Women's obsession with weight batty.
COLUMN: Dianne Williamson
New Jersey Gov. Chris Christie was fat shamed last week. He's not the first victim, but he's perhaps the most famous and feisty.
On Tuesday, the roly-poly pol suggested that Connie Mariano, former White House physician turned professional scold, shut her pie hole after she offered unsolicited concern on CNN that he's so fat he could die.
"I want him to run. I just want him to lose weight," Mariano said. "I'm a physician more than I'm a Democrat or Republican. And I'm worried about this man dying in office."
In response, the outspoken governor called Mariano a "hack" and told her to "shut up" unless she wanted to fly to New Jersey and review his medical history. It wasn't the most diplomatic rejoinder, but I'm betting the poor guy is fed up with people calling him fat because he already knows how much he weighs and doesn't need some snooty doctor on cable news feigning prime-time concern about his health.
My colleague knows how he feels. The day after the doc sounded off, she was telling me about her own recent experience with a meddling mother-in-law.
"She called me the day after the family went out to dinner," she remembered. "She says, `This is a difficult phone call to make, and I hope it doesn't offend you. But I've noticed you've gained an awful lot of weight. I'm just calling because I'm concerned and I'm doing it out of love.'"
Out of love? Fat chance. My colleague said she was shocked, embarrassed and angry. But to underscore the difference between men and women, she simply thanked her mother-in-law and proceeded to feel bad about herself.
"No one is more aware of the fact that I've gained weight than me, because I go into my closet every day," she said. Of her mother-in-law, she added, "She's about as deep as a puddle. She puts a lot of pride on appearances."
She's not the only one, obviously, and the focus on Christie's girth is just the latest manifestation of our national obsession with weight and waistlines, with diets and desirability, with a near-hysterical need to lose pounds and pass judgment on those who don't.
Nowhere is this obsession more prevalent than among middle-aged women. This demographic includes me, and ladies, allow me to speak from the bottom of my heart: I, too, could die. From boredom.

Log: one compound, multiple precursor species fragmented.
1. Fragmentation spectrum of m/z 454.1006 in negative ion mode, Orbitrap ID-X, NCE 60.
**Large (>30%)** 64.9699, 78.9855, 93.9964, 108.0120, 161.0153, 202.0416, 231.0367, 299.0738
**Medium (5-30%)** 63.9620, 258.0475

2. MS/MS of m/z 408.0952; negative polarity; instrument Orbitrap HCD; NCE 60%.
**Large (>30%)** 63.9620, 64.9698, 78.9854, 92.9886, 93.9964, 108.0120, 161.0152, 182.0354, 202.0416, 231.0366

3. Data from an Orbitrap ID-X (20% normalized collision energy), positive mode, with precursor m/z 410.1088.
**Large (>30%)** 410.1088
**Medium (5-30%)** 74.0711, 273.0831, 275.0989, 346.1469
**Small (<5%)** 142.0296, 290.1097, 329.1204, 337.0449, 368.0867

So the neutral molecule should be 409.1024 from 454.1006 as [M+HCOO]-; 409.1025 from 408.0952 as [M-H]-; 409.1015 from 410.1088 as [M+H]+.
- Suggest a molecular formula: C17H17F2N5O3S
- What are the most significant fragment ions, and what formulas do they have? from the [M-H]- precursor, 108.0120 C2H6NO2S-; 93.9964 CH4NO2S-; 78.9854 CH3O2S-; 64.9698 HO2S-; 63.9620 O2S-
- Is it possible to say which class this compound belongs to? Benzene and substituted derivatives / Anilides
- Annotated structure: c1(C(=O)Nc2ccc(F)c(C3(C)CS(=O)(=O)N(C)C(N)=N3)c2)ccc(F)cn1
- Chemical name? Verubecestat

I'm sick of meeting friends for dinner and hear the topic turn to juice diets rather than juicy gossip. I'm tired of listening to a friend discuss another girlfriend who's put on 10 pounds, her voice dropping with pity as though this poor girl was diagnosed with leprosy. I'm bored silly with the latest exercise trend, the latest health fad, the best advice for losing those pesky five pounds.
I'm not saying we shouldn't strive to stay healthy, or that women shouldn't care about looking their best. In the spirit of full disclosure, I've recently lost 12 pounds and have been reintroduced to belts. But I'll never be thin at my age because I enjoy food and yes, cocktails, as I happen to be alive. I've found a balance that works for me, and an eating plan that still includes Milk Duds and the occasional martini, although not in the same glass.
"Imagine how much more weight you'd lose if you cut out the sugar," a well-meaning friend mentioned recently, and I happily ignored her.
I wish more women were as feisty as Chris Christie, although a female version of him could never exist. A woman as large as Christie would never get elected to such a high office. And imagine a loud mouth, obese female politician with three chins going around telling other people to shut up. I, personally, would buy tickets. But it could never happen, because the double standard is alive and well.
Women are well aware of this, and I suppose I shouldn't be so hard on them. But consider the depressing stats. On any given day, 45 percent of women are on a diet, according to the National Eating Disorders Association. On average, we think about our bodies eight times a day. About 80 percent of women are dissatisfied with their appearance, although I'd put that figure at closer to 100 percent.I know a woman who could vie with Olive Oyl for skinny honors. She loves wine, but won't have more than one glass with dinner because of the Weight Watchers points. I want to shake this woman and tell her to seize the day, but fear her bones would rattle.
To paraphrase a saying, no woman on her deathbed ever wishes she spent more time obsessing about her waistline. Life is short, ladies. My colleague with the obnoxious mother-in-law agrees.
"I appreciate that Christie can eat a doughnut on national television," she said. "There are lots of women in the world who need to eat a few cookies." Contact Dianne Williamson via email at email@example.com.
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|Title Annotation:||LOCAL NEWS|
|Publication:||Telegram & Gazette (Worcester, MA)|
|Date:||Feb 10, 2013|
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